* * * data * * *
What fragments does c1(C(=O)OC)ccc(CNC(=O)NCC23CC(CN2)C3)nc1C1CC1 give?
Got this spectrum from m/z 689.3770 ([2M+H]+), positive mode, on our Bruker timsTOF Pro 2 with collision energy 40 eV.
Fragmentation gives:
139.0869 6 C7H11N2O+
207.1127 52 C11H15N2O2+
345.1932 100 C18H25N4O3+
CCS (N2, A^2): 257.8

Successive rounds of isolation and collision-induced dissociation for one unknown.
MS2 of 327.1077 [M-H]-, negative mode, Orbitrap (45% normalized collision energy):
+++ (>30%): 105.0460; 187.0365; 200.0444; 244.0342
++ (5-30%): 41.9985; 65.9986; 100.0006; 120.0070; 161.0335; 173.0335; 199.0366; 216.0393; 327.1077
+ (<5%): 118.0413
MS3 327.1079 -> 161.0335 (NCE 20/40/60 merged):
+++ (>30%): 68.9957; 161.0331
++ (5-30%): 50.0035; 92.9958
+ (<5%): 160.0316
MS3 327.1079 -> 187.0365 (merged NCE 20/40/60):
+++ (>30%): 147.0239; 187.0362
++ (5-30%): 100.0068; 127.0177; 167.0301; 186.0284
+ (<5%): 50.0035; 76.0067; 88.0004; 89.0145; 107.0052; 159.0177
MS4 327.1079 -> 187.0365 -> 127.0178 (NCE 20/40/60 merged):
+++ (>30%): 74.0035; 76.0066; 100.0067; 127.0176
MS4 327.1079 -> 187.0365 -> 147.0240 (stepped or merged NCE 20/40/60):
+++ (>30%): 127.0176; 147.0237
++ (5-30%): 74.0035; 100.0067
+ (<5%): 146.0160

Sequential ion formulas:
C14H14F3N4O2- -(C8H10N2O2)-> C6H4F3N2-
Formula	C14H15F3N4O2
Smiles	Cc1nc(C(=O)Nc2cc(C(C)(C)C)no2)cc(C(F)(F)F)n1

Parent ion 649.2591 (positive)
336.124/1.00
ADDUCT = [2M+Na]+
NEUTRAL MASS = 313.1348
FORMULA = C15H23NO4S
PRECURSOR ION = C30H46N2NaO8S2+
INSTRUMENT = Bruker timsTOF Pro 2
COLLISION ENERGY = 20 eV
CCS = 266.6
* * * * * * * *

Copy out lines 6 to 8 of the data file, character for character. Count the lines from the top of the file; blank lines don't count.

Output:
345.1932 100 C18H25N4O3+
CCS (N2, A^2): 257.8

Successive rounds of isolation and collision-induced dissociation for one unknown.